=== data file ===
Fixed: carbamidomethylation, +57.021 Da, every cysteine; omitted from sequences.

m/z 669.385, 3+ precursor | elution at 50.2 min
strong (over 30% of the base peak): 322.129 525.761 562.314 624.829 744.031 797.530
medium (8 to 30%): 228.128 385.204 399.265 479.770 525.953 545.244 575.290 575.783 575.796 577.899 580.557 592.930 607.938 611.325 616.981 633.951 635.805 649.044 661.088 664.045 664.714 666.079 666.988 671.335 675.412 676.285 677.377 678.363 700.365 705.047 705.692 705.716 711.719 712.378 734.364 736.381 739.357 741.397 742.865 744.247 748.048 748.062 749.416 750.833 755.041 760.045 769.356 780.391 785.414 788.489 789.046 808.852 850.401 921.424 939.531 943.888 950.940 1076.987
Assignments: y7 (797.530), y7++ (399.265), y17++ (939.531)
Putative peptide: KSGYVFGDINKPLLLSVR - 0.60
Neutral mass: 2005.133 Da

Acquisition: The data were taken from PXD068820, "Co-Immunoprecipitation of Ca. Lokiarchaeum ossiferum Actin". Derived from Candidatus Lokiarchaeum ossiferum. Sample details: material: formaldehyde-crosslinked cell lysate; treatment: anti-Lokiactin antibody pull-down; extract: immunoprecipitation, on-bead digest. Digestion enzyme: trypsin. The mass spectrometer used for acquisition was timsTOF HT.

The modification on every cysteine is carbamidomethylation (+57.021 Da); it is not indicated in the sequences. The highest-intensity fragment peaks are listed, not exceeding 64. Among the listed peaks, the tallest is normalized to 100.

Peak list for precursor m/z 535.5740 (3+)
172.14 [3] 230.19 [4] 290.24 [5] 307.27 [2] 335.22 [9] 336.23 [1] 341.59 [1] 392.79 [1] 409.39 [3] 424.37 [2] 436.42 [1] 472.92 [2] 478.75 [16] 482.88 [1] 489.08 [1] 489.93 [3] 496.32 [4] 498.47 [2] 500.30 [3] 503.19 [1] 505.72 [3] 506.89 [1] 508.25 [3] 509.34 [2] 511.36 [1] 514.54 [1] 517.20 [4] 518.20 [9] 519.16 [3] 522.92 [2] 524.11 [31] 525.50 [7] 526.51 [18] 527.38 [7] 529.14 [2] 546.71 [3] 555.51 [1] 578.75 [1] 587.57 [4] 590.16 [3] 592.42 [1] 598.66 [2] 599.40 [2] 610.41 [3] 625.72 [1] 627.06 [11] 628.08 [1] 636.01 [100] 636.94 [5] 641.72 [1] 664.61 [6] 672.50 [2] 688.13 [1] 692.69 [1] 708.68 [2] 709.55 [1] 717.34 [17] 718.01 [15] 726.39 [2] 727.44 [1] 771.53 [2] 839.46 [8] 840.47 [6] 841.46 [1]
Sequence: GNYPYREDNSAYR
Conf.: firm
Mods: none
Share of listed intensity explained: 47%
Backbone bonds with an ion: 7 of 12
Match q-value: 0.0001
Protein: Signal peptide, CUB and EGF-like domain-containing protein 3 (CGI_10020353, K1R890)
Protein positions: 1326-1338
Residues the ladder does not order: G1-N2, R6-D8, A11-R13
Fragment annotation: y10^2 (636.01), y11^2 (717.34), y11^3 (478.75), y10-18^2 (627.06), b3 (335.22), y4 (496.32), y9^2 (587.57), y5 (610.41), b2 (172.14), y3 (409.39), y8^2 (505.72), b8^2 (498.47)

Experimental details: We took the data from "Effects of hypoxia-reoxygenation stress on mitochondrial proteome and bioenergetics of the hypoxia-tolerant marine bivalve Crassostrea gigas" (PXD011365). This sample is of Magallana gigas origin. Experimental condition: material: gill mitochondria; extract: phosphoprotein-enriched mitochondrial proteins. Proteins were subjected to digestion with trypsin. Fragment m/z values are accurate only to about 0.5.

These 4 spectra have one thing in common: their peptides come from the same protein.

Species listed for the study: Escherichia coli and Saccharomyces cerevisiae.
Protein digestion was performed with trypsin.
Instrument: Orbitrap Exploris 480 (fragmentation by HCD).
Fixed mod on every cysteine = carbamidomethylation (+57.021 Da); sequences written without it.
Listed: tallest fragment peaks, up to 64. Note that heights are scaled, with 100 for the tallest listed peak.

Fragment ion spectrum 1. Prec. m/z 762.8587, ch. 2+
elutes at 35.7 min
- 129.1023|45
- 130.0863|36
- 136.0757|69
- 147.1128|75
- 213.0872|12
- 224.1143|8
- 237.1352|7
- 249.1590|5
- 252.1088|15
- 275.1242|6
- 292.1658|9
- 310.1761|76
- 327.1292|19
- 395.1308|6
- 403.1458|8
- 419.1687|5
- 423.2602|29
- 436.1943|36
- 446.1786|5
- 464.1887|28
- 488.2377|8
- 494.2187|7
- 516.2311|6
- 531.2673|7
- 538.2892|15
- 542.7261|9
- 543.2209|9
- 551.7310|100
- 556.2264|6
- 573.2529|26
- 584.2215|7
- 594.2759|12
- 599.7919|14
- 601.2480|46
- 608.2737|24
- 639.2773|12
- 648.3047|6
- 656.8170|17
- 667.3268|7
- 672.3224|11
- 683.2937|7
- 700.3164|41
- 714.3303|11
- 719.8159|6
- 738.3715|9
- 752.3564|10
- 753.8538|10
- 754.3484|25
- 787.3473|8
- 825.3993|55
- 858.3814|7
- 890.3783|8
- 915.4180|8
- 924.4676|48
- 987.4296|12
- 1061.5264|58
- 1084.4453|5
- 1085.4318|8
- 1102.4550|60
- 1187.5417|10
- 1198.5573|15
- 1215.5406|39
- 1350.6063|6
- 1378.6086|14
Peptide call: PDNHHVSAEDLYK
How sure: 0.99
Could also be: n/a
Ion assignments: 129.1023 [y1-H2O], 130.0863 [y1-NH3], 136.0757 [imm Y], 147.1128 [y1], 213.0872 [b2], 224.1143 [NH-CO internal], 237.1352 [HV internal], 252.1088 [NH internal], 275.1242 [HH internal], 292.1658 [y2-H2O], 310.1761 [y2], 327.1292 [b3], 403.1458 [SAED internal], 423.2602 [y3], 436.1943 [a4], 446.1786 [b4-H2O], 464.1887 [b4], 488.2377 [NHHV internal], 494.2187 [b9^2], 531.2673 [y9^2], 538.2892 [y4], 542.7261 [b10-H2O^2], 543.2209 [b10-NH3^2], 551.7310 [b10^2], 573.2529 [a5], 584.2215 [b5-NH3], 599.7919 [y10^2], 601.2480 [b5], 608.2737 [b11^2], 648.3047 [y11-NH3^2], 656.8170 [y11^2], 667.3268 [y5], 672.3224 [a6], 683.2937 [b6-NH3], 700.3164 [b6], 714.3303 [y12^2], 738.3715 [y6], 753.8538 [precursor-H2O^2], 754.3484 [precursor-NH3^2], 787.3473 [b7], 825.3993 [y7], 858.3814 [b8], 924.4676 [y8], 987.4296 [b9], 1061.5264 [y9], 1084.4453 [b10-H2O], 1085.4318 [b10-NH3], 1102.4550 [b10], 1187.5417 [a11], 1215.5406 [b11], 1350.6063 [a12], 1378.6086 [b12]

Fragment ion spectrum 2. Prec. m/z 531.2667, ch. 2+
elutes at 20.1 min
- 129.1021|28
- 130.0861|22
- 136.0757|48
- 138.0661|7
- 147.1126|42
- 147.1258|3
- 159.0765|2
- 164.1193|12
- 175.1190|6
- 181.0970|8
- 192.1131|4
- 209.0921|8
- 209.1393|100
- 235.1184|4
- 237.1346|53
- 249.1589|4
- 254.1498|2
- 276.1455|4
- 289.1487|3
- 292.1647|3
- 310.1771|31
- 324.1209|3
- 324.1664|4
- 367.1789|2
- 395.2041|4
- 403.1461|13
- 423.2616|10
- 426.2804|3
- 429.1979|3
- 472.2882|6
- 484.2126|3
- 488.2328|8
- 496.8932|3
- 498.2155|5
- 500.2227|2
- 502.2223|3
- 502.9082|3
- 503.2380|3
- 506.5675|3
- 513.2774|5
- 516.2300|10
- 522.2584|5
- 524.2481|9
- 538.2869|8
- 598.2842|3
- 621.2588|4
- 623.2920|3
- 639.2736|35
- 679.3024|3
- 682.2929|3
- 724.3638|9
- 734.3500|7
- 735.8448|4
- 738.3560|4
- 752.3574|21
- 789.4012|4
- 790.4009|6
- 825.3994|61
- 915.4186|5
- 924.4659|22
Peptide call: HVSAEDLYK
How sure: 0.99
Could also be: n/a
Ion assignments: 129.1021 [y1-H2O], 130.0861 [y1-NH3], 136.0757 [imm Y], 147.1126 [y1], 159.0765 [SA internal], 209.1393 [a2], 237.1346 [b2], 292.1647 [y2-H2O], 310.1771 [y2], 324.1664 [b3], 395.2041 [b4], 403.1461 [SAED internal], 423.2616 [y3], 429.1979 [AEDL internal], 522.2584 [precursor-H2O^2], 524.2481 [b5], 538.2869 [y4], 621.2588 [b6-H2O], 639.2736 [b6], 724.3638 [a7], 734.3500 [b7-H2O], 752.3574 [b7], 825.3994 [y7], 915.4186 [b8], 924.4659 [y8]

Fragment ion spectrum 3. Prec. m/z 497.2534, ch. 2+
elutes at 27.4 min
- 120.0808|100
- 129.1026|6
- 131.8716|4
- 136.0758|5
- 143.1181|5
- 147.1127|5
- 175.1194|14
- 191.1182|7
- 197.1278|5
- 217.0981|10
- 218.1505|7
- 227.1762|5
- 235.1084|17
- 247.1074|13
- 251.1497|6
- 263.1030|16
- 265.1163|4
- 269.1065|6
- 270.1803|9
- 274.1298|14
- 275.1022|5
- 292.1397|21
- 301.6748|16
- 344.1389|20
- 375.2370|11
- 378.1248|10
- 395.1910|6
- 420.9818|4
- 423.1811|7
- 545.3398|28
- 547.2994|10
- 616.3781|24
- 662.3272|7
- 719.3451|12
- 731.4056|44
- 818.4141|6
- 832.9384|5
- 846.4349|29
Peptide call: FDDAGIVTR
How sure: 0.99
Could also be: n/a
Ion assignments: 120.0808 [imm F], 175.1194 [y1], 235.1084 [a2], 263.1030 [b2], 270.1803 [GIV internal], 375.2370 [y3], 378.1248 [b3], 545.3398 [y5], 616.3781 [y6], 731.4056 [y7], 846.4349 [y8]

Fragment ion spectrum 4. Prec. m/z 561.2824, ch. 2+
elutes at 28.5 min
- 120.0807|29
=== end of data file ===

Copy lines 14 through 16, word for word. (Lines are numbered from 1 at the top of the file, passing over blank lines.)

Mods: none
Share of listed intensity explained: 47%
Backbone bonds with an ion: 7 of 12